I did a bit of creek walking on my trip to the Midwest.
Creek walking is something I rarely do. There’s a part of me that feels it’s a little bit naughty to go creek walking.
When you creek walk, you get your shoes wet. Unless you take them off, which is childish and dangerous.
You might slip on the rocks, spraining an ankle or cutting a gash in your head.
There’s icky stuff in the creek: leeches, litter, runoff from crops and roads. I bring my own ick to the creek: suntan lotion, bug spray. So I suppose it’s a wash.
Creek walking is best done with a friend, on their home trail. It removes my wariness about exploring, leaving room to pay attention to the facts and stories of the land.
I did a tiny creek walk with my friend Laura in Kansas City. It was on a forested, urban trail, four miles out and back. We walked two miles on a gentle slope down to the creek where we had our picnic lunch. The creek is low this time of year. We didn’t walk it except to stand in the waterflow a bit, and to cross where stepping stones had been laid.
Later in the week, I went to Ledges State Park with some new friends, Ed and Diane, whom I met through my sister.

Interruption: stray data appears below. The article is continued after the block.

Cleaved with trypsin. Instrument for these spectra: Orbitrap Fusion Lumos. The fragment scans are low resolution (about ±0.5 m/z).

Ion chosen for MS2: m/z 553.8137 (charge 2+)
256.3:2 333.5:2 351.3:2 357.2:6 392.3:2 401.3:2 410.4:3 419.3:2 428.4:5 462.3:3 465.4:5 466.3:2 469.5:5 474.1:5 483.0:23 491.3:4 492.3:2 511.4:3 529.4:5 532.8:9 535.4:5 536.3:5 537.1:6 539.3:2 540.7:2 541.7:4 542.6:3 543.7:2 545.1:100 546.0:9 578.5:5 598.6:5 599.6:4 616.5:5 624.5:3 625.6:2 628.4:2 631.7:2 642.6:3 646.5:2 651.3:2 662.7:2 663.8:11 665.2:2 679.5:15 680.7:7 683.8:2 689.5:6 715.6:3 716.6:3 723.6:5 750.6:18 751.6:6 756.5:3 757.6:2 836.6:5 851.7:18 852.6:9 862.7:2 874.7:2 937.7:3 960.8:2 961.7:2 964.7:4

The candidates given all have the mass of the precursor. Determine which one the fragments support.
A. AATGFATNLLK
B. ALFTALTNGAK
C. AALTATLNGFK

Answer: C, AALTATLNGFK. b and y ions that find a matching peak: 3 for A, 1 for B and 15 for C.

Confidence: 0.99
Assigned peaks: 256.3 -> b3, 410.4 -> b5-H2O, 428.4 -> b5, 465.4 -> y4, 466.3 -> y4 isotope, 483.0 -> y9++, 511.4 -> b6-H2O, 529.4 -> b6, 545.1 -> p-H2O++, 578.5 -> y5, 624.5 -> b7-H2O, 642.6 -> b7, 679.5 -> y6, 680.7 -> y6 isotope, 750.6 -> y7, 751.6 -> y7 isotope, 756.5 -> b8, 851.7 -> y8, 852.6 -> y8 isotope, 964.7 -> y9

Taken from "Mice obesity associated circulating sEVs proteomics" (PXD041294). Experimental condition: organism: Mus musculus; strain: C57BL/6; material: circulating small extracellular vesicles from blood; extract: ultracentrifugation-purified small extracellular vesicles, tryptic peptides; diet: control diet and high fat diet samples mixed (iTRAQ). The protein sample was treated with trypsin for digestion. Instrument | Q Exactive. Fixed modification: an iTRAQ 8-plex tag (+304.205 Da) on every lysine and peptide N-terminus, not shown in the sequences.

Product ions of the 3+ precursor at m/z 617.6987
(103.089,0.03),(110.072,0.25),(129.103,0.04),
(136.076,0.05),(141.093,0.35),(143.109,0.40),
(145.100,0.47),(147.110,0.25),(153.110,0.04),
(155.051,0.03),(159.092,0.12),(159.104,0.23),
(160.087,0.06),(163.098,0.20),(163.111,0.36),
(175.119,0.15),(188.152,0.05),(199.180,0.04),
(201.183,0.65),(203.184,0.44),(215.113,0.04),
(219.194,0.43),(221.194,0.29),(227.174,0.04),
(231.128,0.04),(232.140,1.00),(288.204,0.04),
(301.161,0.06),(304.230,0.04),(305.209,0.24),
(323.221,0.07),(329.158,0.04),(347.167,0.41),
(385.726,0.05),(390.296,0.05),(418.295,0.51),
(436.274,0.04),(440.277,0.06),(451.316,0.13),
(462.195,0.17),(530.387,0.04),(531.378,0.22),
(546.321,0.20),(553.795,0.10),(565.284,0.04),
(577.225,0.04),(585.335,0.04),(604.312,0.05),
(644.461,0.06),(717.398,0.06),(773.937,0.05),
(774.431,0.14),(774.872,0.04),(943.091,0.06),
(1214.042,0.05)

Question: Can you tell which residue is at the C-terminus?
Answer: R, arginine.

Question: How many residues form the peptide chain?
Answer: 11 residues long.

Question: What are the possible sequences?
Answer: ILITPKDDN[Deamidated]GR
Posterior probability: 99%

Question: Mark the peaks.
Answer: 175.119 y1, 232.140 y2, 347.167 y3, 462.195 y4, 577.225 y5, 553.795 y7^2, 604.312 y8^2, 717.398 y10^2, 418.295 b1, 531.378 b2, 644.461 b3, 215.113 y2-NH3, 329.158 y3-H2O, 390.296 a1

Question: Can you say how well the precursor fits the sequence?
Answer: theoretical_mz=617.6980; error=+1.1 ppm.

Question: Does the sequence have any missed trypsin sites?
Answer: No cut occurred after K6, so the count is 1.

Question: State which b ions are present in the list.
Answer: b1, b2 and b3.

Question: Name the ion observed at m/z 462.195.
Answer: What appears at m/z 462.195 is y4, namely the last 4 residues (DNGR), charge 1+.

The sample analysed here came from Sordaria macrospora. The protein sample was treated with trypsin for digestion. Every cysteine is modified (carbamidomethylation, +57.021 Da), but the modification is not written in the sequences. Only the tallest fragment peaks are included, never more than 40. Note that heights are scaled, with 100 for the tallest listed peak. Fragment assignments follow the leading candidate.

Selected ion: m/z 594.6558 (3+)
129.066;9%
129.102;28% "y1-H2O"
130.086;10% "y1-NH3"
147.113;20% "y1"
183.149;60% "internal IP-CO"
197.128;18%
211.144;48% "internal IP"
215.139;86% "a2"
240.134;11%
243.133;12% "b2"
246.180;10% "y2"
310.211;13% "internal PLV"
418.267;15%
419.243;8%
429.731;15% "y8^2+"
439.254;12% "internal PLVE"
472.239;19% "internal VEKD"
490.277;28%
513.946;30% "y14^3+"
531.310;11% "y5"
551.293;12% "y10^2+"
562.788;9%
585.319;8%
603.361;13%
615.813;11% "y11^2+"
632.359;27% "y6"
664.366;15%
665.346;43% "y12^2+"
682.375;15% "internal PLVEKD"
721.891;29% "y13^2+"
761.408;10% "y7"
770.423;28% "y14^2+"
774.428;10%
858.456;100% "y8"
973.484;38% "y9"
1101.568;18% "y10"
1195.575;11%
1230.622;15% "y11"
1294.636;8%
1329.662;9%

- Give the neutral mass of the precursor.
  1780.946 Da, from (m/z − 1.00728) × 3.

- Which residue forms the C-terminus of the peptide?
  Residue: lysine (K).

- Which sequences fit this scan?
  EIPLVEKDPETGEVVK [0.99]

Diane is an experienced creek walker. I followed her lead as she waded into the middle of the creek and walked upstream through a narrow, bending canyon. Diane’s dog Snickers romped and splashed ahead.
The sandstone cliffs are cool to the touch. There are ledges and nooks along the length of the 100 foot walls, beckoningly arranged to entice human climbers up from the creekbed. I imagine Huckleberry Finn on the run in a place like this.
Diane shows me where large chunks of rock broke off the canyon wall and fell into the creek. Then she points out the tiny cracks in the rock, cracks that grow with each winter’s freeze. We ponder which piece of the wall will fall next.
As we walk throughout the park, emitting from canyons and cliffs at steady intervals, we hear the shouts and screams of children playing.
It’s not the sound of tag, or a ballgame, or a swimming pool. It’s the “screee” and “whoop” and “splashhhh” that you hear at a waterpark.
The low spots of the Ledges State Park Road make an informal splash feature. Cement blocks line the road where it crosses the water. This wall fails its purpose of containing the creek, but succeeds grandly in entertaining the children.
They line up in great anticipation, crawling, standing, or jumping on the wall, cajoling traffic to go fast and make big splashes.
One after another, cars slow down. The drivers do a quick check to make sure the children are settled. They gun their engines dramatically before accelerating through the water to create as much splash as possible.
Every splash is a shock, evoking cheers and whoops and cries for more.
There’s a special tiredness generated when I’ve spent the day outside. The smell of sun and dirt stays with me, as does the feel of stone and dirt and water. My ears ring with the delighted shrieks of children, getting away with doing something just a little bit naughty, with adults and nature playing along.